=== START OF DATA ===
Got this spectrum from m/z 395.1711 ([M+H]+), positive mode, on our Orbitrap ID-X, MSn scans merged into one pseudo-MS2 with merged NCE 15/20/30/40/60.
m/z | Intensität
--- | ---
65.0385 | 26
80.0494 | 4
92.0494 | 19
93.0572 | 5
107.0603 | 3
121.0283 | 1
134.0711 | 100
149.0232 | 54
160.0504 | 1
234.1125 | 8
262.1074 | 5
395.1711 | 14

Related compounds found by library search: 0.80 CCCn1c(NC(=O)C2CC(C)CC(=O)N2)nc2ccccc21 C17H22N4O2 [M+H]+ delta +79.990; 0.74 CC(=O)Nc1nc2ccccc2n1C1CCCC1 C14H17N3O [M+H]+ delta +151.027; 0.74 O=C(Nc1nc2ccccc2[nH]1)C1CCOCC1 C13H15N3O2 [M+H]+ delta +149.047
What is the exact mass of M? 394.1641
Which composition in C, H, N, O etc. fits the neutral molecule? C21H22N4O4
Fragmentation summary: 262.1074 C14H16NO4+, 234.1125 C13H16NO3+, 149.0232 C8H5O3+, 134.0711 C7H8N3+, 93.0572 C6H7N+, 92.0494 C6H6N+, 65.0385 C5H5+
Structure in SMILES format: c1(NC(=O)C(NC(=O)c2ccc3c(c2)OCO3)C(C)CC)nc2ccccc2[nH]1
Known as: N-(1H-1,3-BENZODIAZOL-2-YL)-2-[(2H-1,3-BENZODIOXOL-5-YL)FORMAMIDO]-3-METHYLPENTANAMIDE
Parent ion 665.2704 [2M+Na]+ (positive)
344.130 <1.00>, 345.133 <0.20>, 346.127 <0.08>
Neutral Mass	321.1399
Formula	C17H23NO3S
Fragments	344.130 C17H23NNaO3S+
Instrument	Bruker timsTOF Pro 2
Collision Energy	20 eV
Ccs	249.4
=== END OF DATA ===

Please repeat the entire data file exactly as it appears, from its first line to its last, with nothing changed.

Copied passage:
Got this spectrum from m/z 395.1711 ([M+H]+), positive mode, on our Orbitrap ID-X, MSn scans merged into one pseudo-MS2 with merged NCE 15/20/30/40/60.
m/z | Intensität
--- | ---
65.0385 | 26
80.0494 | 4
92.0494 | 19
93.0572 | 5
107.0603 | 3
121.0283 | 1
134.0711 | 100
149.0232 | 54
160.0504 | 1
234.1125 | 8
262.1074 | 5
395.1711 | 14

Related compounds found by library search: 0.80 CCCn1c(NC(=O)C2CC(C)CC(=O)N2)nc2ccccc21 C17H22N4O2 [M+H]+ delta +79.990; 0.74 CC(=O)Nc1nc2ccccc2n1C1CCCC1 C14H17N3O [M+H]+ delta +151.027; 0.74 O=C(Nc1nc2ccccc2[nH]1)C1CCOCC1 C13H15N3O2 [M+H]+ delta +149.047
What is the exact mass of M? 394.1641
Which composition in C, H, N, O etc. fits the neutral molecule? C21H22N4O4
Fragmentation summary: 262.1074 C14H16NO4+, 234.1125 C13H16NO3+, 149.0232 C8H5O3+, 134.0711 C7H8N3+, 93.0572 C6H7N+, 92.0494 C6H6N+, 65.0385 C5H5+
Structure in SMILES format: c1(NC(=O)C(NC(=O)c2ccc3c(c2)OCO3)C(C)CC)nc2ccccc2[nH]1
Known as: N-(1H-1,3-BENZODIAZOL-2-YL)-2-[(2H-1,3-BENZODIOXOL-5-YL)FORMAMIDO]-3-METHYLPENTANAMIDE
Parent ion 665.2704 [2M+Na]+ (positive)
344.130 <1.00>, 345.133 <0.20>, 346.127 <0.08>
Neutral Mass	321.1399
Formula	C17H23NO3S
Fragments	344.130 C17H23NNaO3S+
Instrument	Bruker timsTOF Pro 2
Collision Energy	20 eV
Ccs	249.4